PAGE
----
'Valerian and the City of a Thousand Planets' a trip to nowhere

Director Luc Besson’s new sci-fi epic may actually have a thousand planets in it. I tried counting once, and began to drift off.

But the movie itself is a big, black hole.

Based on a long-running French comic, the film stars Dane DeHaan and Cara Delevingne. You know, the mope from “A Cure for Wellness” who always looks like he’s hungover? And the drip from “Suicide Squad” who can’t stop rolling her eyes like a bored 7th grader?

A thousand planets? This thing doesn’t even have two real stars.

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It does, however, have a tedious plot about a dying civilization, an intergalactic robbery and a nefarious conspiracy. Interstellar agents DeHaan and Delevingne are on the case, though, so don’t worry.

Dane DeHaan and Cara Delevingne stay in motion while "Valerian" goes nowhere special.

Dane DeHaan and Cara Delevingne stay in motion while “Valerian” goes nowhere special.

(STX Films and Europacorp)

Actually, do.

Because not only are these young heroes clueless, the actors playing them are charmless. And the story itself quickly turns juvenile, with cute aliens, silly comedy and hard-to-justify guest stars.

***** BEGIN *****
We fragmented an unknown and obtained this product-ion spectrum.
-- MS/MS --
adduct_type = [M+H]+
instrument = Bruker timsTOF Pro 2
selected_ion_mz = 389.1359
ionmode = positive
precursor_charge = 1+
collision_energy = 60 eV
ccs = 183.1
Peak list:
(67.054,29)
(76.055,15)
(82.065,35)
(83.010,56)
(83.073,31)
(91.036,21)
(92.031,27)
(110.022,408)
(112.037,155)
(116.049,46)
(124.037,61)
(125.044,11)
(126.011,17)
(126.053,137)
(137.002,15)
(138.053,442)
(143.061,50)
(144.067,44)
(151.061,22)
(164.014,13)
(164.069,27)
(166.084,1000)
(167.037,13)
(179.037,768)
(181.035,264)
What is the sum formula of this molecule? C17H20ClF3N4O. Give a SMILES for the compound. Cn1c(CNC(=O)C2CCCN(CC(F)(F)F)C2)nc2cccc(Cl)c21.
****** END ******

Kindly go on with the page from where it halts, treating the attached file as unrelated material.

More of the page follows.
Look, there’s Clive Owen as a snippy military man! Ethan Hawke as a skeevy pimp! Rihanna as a shape-shifting pole dancer!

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At least Ri briefly wakes things up, when she does a kind of deep-space Liza Minnelli, complete with bowler hat. But she doesn’t stick around for long, old chum.

Dane DeHaan and uneventful "Valerian and the City of a Thousand Cities" just takes up space.

Dane DeHaan and uneventful “Valerian and the City of a Thousand Cities” just takes up space.

(Lou Faulon/Photo courtesy of STX Entertainm)

Smart woman.

“Valerian and the City of a Thousand Planets” does get off to a nice start, as we see how that floating city came to be. And Besson — who also gave us the equally unhinged “The Fifth Element” — certainly has a good time with the effects.

There’s a wild sequence early on when DeHaan’s agent takes a trip into an invisible fourth dimension. Also a pull-out-the-stops ending, with heavily armed robot soldiers and a ticking time bomb.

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But the movie is its own empty rocket ship, piloted by a giddy teenage boy and a crew of two sullen children, slowly creeping its way toward airless oblivion. It never stops for a minute, yet it never goes anywhere.

And much as it promises to take you to a thousand planets, it can’t find one sign of intelligent life.

valerian and the city of a thousand planets
movie reviews
cara delevingne
dane dehaan
clive owen
ethan hawke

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